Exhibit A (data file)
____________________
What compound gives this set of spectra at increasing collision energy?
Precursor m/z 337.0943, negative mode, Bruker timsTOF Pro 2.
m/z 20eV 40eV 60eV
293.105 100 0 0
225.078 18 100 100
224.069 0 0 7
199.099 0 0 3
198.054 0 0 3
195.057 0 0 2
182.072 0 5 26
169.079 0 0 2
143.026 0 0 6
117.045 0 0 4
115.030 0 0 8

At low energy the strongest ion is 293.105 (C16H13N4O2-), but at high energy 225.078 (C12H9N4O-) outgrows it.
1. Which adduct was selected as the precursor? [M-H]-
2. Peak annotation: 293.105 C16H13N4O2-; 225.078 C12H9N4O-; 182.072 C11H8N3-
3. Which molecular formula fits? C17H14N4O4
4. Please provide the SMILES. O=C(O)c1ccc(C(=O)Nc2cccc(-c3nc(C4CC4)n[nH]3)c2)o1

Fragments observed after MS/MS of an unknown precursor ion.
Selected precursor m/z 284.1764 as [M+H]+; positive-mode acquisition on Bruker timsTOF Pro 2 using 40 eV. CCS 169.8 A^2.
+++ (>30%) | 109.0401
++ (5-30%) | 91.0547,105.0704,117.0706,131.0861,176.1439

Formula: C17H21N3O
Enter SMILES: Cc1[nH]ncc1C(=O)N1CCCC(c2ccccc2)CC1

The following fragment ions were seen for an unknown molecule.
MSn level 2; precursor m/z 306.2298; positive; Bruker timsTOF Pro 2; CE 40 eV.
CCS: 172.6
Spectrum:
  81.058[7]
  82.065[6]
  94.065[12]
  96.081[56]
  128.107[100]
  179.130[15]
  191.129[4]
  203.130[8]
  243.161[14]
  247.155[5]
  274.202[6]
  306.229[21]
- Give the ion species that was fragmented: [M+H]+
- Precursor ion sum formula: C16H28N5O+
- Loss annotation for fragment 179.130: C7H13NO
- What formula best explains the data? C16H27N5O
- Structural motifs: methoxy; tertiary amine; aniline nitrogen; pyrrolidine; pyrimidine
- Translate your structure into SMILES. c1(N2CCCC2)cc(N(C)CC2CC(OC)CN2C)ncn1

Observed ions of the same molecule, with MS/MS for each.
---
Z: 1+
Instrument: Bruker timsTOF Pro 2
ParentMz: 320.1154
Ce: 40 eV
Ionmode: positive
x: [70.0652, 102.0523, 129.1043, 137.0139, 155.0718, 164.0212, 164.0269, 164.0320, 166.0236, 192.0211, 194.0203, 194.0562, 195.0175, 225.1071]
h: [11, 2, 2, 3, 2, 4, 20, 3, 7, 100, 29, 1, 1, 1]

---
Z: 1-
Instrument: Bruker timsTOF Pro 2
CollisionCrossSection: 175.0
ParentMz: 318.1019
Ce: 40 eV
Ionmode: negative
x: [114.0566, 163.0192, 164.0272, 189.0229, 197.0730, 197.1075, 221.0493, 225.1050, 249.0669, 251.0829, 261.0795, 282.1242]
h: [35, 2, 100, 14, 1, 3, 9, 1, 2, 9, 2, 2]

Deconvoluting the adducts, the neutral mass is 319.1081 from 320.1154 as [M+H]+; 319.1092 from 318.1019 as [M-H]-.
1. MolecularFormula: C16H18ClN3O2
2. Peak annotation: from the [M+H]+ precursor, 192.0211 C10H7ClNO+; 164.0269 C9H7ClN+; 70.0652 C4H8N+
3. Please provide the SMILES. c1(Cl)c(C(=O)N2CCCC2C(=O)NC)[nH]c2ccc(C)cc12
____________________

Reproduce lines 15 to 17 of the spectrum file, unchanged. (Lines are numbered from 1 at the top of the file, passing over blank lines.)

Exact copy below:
At low energy the strongest ion is 293.105 (C16H13N4O2-), but at high energy 225.078 (C12H9N4O-) outgrows it.
1. Which adduct was selected as the precursor? [M-H]-
2. Peak annotation: 293.105 C16H13N4O2-; 225.078 C12H9N4O-; 182.072 C11H8N3-